Frankie, fresh out of nursing school, decides she wants to follow Finley to Vietnam as a nurse. At twenty, she's sheltered and not happy with the limited choices she has, and the expectations of her parents to get married and raise a family. 

Once Frankie steps off the plane in Vietnam, her world is completely shaken. From her first days in camp and meeting her friends Ethel and Barb, to meeting Jamie, a surgeon who is clearly interested in Frankie, she's thrown into a world where there's no time to be afraid. Frankie's experiences in Vietnam shape her into a veteran who cannot shake her experience once she comes home.

The novel is split into two parts: Vietnam, and the return home. It spans 1966-1982, and follows the heartbreak, heartache, and struggles Frankie endures once she returns home and discovers Vietnam Vets are not being welcomed home. Will Frankie overcome her demons? 

This was one heck of a read. I started it this past week and power read over the weekend to finish it. I was afraid if I stopped I wouldn't pick it back up; only because some of it is tough to read. Frankie's PTSD, nightmares, and drug and alcohol use are harsh and your heart breaks for her struggles in a world where even the vets don't believe women served in Vietnam. As Frankie tells them, they would only have seen her if they were gravely wounded. 

Loved it--I'm glad it wasn't just about Frankie's experience in Vietnam, but also the aftermath at home, and the years it took to overcome the results of her experience. 

This novel is released in the U.S. on February 6th in hardcover, ebook, and audiobook. I know it is going to be immensely popular and bring new fans to Kristin Hannah. 

Rating: 6/6 for an absorbing, heartbreaking, tough look at the Vietnam War from a nurse's experience on the ground in the harshest conditions. It also examines the aftermath of the war and the mental toll it takes on veterans and how the system failed so many when they needed help and compassion the most. Powerful stuff.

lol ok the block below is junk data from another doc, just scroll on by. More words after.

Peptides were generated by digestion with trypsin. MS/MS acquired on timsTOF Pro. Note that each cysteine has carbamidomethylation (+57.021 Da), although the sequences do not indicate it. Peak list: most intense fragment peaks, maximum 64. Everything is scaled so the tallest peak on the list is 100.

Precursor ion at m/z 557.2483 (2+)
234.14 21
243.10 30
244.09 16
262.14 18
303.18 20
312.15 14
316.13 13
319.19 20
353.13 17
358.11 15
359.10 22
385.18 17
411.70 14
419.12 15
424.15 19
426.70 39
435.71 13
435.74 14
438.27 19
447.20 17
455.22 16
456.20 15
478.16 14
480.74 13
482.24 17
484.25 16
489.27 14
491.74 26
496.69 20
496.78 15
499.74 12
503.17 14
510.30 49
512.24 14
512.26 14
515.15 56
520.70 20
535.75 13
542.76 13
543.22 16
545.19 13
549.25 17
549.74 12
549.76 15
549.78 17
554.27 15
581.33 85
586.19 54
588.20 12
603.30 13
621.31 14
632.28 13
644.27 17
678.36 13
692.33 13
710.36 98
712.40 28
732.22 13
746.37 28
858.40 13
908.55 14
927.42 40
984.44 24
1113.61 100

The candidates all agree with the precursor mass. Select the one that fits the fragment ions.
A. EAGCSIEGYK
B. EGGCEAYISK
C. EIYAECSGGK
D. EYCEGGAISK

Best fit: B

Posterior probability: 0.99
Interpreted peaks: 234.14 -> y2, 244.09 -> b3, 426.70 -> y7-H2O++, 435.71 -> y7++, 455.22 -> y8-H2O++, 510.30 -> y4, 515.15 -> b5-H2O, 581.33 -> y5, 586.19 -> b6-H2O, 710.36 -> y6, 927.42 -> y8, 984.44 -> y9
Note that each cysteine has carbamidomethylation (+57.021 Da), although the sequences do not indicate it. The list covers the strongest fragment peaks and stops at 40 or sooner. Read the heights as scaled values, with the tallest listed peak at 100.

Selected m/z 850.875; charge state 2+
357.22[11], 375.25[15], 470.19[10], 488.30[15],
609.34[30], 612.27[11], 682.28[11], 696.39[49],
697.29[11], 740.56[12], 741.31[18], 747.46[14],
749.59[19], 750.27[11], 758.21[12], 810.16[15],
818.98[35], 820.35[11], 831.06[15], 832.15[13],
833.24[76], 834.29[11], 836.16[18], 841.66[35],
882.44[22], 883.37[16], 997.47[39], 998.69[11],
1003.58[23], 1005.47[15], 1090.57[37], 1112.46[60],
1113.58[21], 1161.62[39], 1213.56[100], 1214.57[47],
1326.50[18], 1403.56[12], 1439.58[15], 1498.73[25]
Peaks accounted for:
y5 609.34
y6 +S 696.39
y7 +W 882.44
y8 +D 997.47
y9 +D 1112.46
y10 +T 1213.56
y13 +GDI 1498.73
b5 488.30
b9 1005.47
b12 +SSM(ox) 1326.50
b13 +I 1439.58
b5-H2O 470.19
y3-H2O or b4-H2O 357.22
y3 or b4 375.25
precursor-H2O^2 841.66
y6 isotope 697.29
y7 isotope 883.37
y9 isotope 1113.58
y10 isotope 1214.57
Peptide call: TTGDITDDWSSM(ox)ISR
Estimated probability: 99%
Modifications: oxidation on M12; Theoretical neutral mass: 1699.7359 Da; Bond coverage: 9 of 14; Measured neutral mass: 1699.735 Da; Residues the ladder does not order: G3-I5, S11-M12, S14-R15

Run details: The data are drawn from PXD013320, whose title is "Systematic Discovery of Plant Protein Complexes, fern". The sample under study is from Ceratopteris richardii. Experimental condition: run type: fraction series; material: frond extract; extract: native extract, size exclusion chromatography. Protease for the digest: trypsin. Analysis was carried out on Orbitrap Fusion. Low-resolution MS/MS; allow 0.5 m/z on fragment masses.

Sunday, February 4, 2024

Grimoire Girl by Hilarie Burton Morgan


I read Hilarie Burton Morgan's The Rural Diaries when it first was published and absolutely loved her memoir about meeting her husband, finding their home in rural New York State, and raising a family together. 

Now she's returned with another kind-of memoir about the magic of every day life and how we can recognize it in all the infinite ways it weaves through our lives. 

This is in parts a how-to with gentle guidance on cultivating  friendships, building memories, and discovering the simple ways we can bring the magic of nature and synchronicity into our lives. It can be as simple as burning a specific colored candle, or recognizing the language of flowers and being intentional in how we cook with love and purpose for those we care about. 

Most of all, it is about seeing how everyone creates their own grimoire--or magic spell book. It can be a physical book you put together yourself, full of memories, notes, incantations, recipes, photographs. It can, in one instance, be an estate with acres of gardens with a hidden message that speaks of a lifetime of grief and love. It's paying attention to the people and places that come into your life at certain moments--it's all the magic of the universe, and it's there for you if you just start paying attention. 

I enjoyed this book and it inspired me to start paying attention to what's going on around me--what patterns are there that I'm just not seeing, because I'm too busy?